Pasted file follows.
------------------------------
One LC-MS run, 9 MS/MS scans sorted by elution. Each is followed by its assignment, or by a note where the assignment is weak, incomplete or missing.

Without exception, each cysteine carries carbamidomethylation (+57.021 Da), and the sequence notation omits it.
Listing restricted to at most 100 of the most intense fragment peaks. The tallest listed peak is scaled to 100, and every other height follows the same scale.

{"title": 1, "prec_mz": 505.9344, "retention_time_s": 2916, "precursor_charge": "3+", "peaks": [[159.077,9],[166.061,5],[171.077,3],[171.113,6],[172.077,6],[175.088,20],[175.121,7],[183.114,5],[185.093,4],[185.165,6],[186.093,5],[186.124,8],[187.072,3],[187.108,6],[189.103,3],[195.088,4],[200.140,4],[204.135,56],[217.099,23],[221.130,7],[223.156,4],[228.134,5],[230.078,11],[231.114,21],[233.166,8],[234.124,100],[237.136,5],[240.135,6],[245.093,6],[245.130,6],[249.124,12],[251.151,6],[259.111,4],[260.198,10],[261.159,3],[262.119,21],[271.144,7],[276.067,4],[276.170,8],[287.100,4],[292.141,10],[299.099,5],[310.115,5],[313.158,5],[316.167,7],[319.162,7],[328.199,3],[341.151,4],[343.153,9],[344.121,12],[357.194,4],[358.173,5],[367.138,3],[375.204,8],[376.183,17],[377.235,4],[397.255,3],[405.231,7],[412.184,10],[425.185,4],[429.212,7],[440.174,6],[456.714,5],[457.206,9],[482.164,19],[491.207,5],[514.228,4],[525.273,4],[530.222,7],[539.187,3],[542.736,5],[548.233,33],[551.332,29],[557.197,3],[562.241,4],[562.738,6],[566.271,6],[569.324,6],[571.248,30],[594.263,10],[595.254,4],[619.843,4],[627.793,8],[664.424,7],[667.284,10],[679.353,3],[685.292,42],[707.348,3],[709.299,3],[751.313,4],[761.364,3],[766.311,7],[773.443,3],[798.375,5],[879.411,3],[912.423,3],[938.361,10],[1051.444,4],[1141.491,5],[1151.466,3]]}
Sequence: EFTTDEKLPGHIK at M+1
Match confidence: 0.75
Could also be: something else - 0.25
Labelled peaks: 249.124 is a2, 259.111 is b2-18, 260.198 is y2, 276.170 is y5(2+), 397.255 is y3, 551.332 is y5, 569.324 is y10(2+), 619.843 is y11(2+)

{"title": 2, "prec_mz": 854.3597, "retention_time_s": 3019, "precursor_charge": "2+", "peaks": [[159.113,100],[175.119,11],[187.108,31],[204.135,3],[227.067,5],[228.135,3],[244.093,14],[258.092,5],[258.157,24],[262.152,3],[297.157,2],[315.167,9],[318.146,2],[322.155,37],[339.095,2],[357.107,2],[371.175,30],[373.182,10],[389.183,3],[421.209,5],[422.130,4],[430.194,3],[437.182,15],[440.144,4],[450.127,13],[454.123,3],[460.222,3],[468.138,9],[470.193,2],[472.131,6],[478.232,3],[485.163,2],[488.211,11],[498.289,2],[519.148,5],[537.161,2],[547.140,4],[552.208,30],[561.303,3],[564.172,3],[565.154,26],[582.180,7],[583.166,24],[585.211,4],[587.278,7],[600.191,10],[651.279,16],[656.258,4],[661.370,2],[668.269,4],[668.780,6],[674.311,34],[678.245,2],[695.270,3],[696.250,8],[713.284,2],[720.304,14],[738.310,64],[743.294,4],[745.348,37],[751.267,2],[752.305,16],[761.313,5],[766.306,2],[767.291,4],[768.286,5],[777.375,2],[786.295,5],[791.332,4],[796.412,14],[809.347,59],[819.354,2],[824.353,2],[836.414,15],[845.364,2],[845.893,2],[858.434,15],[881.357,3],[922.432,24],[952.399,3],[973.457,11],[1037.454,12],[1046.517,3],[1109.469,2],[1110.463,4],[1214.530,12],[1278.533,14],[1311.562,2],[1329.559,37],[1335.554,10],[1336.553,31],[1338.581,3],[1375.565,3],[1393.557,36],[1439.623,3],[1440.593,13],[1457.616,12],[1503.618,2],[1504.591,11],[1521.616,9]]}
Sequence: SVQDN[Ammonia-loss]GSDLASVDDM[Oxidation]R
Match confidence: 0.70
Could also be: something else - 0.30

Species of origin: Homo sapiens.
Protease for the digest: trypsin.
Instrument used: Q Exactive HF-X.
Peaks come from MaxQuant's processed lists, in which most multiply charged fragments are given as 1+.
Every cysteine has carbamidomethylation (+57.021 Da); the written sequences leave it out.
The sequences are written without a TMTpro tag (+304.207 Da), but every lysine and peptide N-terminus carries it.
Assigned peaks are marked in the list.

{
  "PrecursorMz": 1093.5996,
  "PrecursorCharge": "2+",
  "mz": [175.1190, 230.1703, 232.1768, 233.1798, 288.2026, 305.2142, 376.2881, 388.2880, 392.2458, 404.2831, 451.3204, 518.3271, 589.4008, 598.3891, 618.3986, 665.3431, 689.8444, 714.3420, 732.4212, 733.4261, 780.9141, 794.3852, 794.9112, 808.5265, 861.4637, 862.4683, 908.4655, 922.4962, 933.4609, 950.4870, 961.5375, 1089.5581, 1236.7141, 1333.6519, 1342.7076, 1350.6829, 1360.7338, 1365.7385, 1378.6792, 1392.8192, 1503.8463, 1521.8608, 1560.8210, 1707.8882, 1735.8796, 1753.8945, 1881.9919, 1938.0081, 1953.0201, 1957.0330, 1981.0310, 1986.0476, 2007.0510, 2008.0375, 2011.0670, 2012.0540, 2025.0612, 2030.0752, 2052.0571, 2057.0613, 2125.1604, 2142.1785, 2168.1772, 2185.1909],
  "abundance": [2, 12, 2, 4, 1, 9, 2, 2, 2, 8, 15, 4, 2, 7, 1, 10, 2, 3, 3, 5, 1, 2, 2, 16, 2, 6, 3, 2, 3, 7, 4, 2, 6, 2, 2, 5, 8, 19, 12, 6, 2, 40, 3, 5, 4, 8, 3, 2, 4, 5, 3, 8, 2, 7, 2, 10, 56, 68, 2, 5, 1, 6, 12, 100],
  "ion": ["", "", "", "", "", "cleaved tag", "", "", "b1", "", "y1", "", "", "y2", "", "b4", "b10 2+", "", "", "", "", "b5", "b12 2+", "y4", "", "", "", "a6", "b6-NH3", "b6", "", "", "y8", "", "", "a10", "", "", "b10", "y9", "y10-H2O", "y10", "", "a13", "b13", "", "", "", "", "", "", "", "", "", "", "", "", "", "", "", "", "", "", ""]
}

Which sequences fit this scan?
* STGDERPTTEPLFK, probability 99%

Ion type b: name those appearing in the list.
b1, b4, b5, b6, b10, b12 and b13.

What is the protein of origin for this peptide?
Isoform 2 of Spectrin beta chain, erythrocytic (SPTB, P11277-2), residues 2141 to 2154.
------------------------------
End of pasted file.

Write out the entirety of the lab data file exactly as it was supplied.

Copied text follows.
One LC-MS run, 9 MS/MS scans sorted by elution. Each is followed by its assignment, or by a note where the assignment is weak, incomplete or missing.

Without exception, each cysteine carries carbamidomethylation (+57.021 Da), and the sequence notation omits it.
Listing restricted to at most 100 of the most intense fragment peaks. The tallest listed peak is scaled to 100, and every other height follows the same scale.

{"title": 1, "prec_mz": 505.9344, "retention_time_s": 2916, "precursor_charge": "3+", "peaks": [[159.077,9],[166.061,5],[171.077,3],[171.113,6],[172.077,6],[175.088,20],[175.121,7],[183.114,5],[185.093,4],[185.165,6],[186.093,5],[186.124,8],[187.072,3],[187.108,6],[189.103,3],[195.088,4],[200.140,4],[204.135,56],[217.099,23],[221.130,7],[223.156,4],[228.134,5],[230.078,11],[231.114,21],[233.166,8],[234.124,100],[237.136,5],[240.135,6],[245.093,6],[245.130,6],[249.124,12],[251.151,6],[259.111,4],[260.198,10],[261.159,3],[262.119,21],[271.144,7],[276.067,4],[276.170,8],[287.100,4],[292.141,10],[299.099,5],[310.115,5],[313.158,5],[316.167,7],[319.162,7],[328.199,3],[341.151,4],[343.153,9],[344.121,12],[357.194,4],[358.173,5],[367.138,3],[375.204,8],[376.183,17],[377.235,4],[397.255,3],[405.231,7],[412.184,10],[425.185,4],[429.212,7],[440.174,6],[456.714,5],[457.206,9],[482.164,19],[491.207,5],[514.228,4],[525.273,4],[530.222,7],[539.187,3],[542.736,5],[548.233,33],[551.332,29],[557.197,3],[562.241,4],[562.738,6],[566.271,6],[569.324,6],[571.248,30],[594.263,10],[595.254,4],[619.843,4],[627.793,8],[664.424,7],[667.284,10],[679.353,3],[685.292,42],[707.348,3],[709.299,3],[751.313,4],[761.364,3],[766.311,7],[773.443,3],[798.375,5],[879.411,3],[912.423,3],[938.361,10],[1051.444,4],[1141.491,5],[1151.466,3]]}
Sequence: EFTTDEKLPGHIK at M+1
Match confidence: 0.75
Could also be: something else - 0.25
Labelled peaks: 249.124 is a2, 259.111 is b2-18, 260.198 is y2, 276.170 is y5(2+), 397.255 is y3, 551.332 is y5, 569.324 is y10(2+), 619.843 is y11(2+)

{"title": 2, "prec_mz": 854.3597, "retention_time_s": 3019, "precursor_charge": "2+", "peaks": [[159.113,100],[175.119,11],[187.108,31],[204.135,3],[227.067,5],[228.135,3],[244.093,14],[258.092,5],[258.157,24],[262.152,3],[297.157,2],[315.167,9],[318.146,2],[322.155,37],[339.095,2],[357.107,2],[371.175,30],[373.182,10],[389.183,3],[421.209,5],[422.130,4],[430.194,3],[437.182,15],[440.144,4],[450.127,13],[454.123,3],[460.222,3],[468.138,9],[470.193,2],[472.131,6],[478.232,3],[485.163,2],[488.211,11],[498.289,2],[519.148,5],[537.161,2],[547.140,4],[552.208,30],[561.303,3],[564.172,3],[565.154,26],[582.180,7],[583.166,24],[585.211,4],[587.278,7],[600.191,10],[651.279,16],[656.258,4],[661.370,2],[668.269,4],[668.780,6],[674.311,34],[678.245,2],[695.270,3],[696.250,8],[713.284,2],[720.304,14],[738.310,64],[743.294,4],[745.348,37],[751.267,2],[752.305,16],[761.313,5],[766.306,2],[767.291,4],[768.286,5],[777.375,2],[786.295,5],[791.332,4],[796.412,14],[809.347,59],[819.354,2],[824.353,2],[836.414,15],[845.364,2],[845.893,2],[858.434,15],[881.357,3],[922.432,24],[952.399,3],[973.457,11],[1037.454,12],[1046.517,3],[1109.469,2],[1110.463,4],[1214.530,12],[1278.533,14],[1311.562,2],[1329.559,37],[1335.554,10],[1336.553,31],[1338.581,3],[1375.565,3],[1393.557,36],[1439.623,3],[1440.593,13],[1457.616,12],[1503.618,2],[1504.591,11],[1521.616,9]]}
Sequence: SVQDN[Ammonia-loss]GSDLASVDDM[Oxidation]R
Match confidence: 0.70
Could also be: something else - 0.30

Species of origin: Homo sapiens.
Protease for the digest: trypsin.
Instrument used: Q Exactive HF-X.
Peaks come from MaxQuant's processed lists, in which most multiply charged fragments are given as 1+.
Every cysteine has carbamidomethylation (+57.021 Da); the written sequences leave it out.
The sequences are written without a TMTpro tag (+304.207 Da), but every lysine and peptide N-terminus carries it.
Assigned peaks are marked in the list.

{
  "PrecursorMz": 1093.5996,
  "PrecursorCharge": "2+",
  "mz": [175.1190, 230.1703, 232.1768, 233.1798, 288.2026, 305.2142, 376.2881, 388.2880, 392.2458, 404.2831, 451.3204, 518.3271, 589.4008, 598.3891, 618.3986, 665.3431, 689.8444, 714.3420, 732.4212, 733.4261, 780.9141, 794.3852, 794.9112, 808.5265, 861.4637, 862.4683, 908.4655, 922.4962, 933.4609, 950.4870, 961.5375, 1089.5581, 1236.7141, 1333.6519, 1342.7076, 1350.6829, 1360.7338, 1365.7385, 1378.6792, 1392.8192, 1503.8463, 1521.8608, 1560.8210, 1707.8882, 1735.8796, 1753.8945, 1881.9919, 1938.0081, 1953.0201, 1957.0330, 1981.0310, 1986.0476, 2007.0510, 2008.0375, 2011.0670, 2012.0540, 2025.0612, 2030.0752, 2052.0571, 2057.0613, 2125.1604, 2142.1785, 2168.1772, 2185.1909],
  "abundance": [2, 12, 2, 4, 1, 9, 2, 2, 2, 8, 15, 4, 2, 7, 1, 10, 2, 3, 3, 5, 1, 2, 2, 16, 2, 6, 3, 2, 3, 7, 4, 2, 6, 2, 2, 5, 8, 19, 12, 6, 2, 40, 3, 5, 4, 8, 3, 2, 4, 5, 3, 8, 2, 7, 2, 10, 56, 68, 2, 5, 1, 6, 12, 100],
  "ion": ["", "", "", "", "", "cleaved tag", "", "", "b1", "", "y1", "", "", "y2", "", "b4", "b10 2+", "", "", "", "", "b5", "b12 2+", "y4", "", "", "", "a6", "b6-NH3", "b6", "", "", "y8", "", "", "a10", "", "", "b10", "y9", "y10-H2O", "y10", "", "a13", "b13", "", "", "", "", "", "", "", "", "", "", "", "", "", "", "", "", "", "", ""]
}

Which sequences fit this scan?
* STGDERPTTEPLFK, probability 99%

Ion type b: name those appearing in the list.
b1, b4, b5, b6, b10, b12 and b13.

What is the protein of origin for this peptide?
Isoform 2 of Spectrin beta chain, erythrocytic (SPTB, P11277-2), residues 2141 to 2154.